Liberty’s Red Out receives national recognition


Signe Stroming, Editor-In-Chief

Do you know the warning signs and symptoms of a heart attack? Go ahead, see if you can name them. Perhaps you thought of chest pain, but struggled to name any of the others. It’s not surprising, since most high school students are more concerned with the topics on the next APUSH test than identifying the symptoms of heart disease.

But maybe our priorities should shift. Heart disease is actually the leading cause of death in the United States, and by 2020 is projected to become the leading cause of death throughout the world.

That’s one reason Liberty ASB partnered with the American Heart Association (AHA) from Jan. 12 to 30 to put on Liberty’s third annual “Red Out” campaign to fight heart disease by fundraising and teaching about heart disease.

ASB fundraised $4,015 through online donations, t-shirt sales, and donations at basketball game. This is lower than the previous two years of the campaign. ASB raised $6,971 in 2013 and $8,273 in 2014, always just shy of its $10,000 goal.

“Now, a lot of schools do Red Outs and they don’t even maybe make a thousand or two thousand dollars, so for us to hit our numbers is actually pretty huge,” ASB Activity Coordinator Michelle Munson said.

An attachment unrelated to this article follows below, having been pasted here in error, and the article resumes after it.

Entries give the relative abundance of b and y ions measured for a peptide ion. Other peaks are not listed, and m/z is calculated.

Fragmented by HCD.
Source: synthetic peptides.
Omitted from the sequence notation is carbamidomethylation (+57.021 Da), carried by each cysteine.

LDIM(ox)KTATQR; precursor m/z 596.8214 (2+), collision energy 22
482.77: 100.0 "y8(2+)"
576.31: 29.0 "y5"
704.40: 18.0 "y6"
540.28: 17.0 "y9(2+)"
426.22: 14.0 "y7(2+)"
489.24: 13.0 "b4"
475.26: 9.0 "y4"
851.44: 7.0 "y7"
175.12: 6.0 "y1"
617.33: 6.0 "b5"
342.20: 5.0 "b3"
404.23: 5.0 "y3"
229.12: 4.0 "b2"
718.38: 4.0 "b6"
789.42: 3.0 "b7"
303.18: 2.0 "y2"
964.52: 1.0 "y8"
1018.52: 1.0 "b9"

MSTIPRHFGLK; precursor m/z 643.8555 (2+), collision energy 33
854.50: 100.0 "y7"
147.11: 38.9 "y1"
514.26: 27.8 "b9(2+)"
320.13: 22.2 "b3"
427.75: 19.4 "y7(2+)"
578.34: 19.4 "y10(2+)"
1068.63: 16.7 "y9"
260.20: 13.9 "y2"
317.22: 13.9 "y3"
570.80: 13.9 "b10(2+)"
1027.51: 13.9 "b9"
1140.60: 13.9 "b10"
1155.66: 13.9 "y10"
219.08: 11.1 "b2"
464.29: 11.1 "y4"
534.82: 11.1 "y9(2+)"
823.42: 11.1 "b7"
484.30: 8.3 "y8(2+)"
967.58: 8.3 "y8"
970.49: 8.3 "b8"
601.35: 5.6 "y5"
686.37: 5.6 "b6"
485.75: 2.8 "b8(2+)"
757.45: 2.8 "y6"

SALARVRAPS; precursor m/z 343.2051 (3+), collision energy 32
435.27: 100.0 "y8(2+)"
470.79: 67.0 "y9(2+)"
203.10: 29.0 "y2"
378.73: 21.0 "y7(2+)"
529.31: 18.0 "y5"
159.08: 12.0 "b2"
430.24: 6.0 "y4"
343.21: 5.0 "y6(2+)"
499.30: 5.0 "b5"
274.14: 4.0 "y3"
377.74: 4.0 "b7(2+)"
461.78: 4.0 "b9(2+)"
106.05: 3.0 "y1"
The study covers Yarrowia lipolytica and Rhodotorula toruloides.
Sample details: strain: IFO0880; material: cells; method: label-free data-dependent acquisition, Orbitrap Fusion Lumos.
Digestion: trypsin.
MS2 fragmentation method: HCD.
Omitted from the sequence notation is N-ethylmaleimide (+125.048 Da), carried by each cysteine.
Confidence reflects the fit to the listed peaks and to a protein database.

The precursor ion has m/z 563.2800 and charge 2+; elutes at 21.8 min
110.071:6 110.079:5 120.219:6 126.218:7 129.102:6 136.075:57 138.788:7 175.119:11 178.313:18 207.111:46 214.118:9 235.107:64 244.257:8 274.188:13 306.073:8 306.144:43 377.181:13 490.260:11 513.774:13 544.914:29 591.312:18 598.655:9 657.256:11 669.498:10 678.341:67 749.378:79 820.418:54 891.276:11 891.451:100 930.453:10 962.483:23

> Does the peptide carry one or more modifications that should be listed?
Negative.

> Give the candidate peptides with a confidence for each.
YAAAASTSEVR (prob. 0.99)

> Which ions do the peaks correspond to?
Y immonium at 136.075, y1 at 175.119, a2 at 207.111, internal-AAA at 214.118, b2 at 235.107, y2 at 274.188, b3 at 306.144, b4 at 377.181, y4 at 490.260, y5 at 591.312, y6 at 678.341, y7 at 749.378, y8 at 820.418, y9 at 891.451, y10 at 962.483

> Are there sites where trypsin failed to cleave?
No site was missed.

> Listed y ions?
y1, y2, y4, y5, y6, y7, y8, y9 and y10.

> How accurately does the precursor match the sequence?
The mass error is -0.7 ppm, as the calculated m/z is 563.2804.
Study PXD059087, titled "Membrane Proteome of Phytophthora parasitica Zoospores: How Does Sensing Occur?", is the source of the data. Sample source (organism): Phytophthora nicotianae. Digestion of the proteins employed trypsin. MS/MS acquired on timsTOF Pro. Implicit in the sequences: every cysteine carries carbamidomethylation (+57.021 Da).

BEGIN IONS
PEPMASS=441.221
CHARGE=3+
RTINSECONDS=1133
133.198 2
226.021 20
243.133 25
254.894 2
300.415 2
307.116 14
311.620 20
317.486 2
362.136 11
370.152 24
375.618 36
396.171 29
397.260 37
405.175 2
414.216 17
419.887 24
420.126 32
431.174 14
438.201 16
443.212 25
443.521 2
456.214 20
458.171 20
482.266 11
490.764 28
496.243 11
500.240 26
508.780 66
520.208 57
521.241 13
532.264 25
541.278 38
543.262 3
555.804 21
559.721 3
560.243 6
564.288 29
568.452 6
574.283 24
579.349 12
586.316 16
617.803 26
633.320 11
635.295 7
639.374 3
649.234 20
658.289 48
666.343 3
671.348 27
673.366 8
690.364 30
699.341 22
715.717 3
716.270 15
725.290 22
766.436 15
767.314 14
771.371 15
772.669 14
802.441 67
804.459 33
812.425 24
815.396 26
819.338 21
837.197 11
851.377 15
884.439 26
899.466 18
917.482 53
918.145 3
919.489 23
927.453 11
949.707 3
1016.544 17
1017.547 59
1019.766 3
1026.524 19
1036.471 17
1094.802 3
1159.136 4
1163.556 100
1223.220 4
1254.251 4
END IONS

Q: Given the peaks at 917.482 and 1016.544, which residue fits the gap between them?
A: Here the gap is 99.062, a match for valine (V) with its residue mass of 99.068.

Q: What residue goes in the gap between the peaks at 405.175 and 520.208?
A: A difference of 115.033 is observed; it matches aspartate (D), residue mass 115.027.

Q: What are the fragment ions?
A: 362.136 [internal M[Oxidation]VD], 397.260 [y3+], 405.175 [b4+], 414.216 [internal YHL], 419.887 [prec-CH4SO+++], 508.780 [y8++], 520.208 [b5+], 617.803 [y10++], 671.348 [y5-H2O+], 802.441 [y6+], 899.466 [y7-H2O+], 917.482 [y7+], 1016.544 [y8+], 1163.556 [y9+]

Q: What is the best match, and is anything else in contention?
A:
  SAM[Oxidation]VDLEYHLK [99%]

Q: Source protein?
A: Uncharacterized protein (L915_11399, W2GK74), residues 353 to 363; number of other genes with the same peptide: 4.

Huge, indeed. Thanks to ASB, Liberty has ranked number one on the west coast in AHA fundraising for the past two years.

Yet, the influence in the Liberty’s Red Out campaign has spread beyond our community.

As one of the first high schools to partner with AHA, Liberty’s Red Out campaign has become the national template. When AHA representatives meet with leadership programs across the country, they present ideas that Liberty students came up with and put into action, including Heart Week, ASB’s committee system, banners, the Heart Wall, and a speaker at the home basketball game on Jan. 23. Last year, ASB created a PSA on heart disease that has been used in high school trainings across the United States.

Munson described her students’ reactions to the knowledge of their involvement with the larger grassroots effort.

“Everything we did in small town Renton in that portable two years ago has grown to be bigger than Liberty,” Munson said. “Watching their faces as that was explained to them was pretty powerful, because all of a sudden, they’re sitting up straighter and looking at each other like ‘I did that.’”

Munson said that the ASB program will revisit Red Out next year and evaluate whether they want to take on the project for a fourth year.

“Not only do I want the Liberty community to understand that they came together in support of something that could potentially save lives, I want them to understand they are a huge part of a national movement,” Munson said. “Even if we never do [Red Out] again, we’ll be known as one of the first schools that it, and did it successfully. There’s some legacy attached to that, and that’s something kids should be pretty proud of.”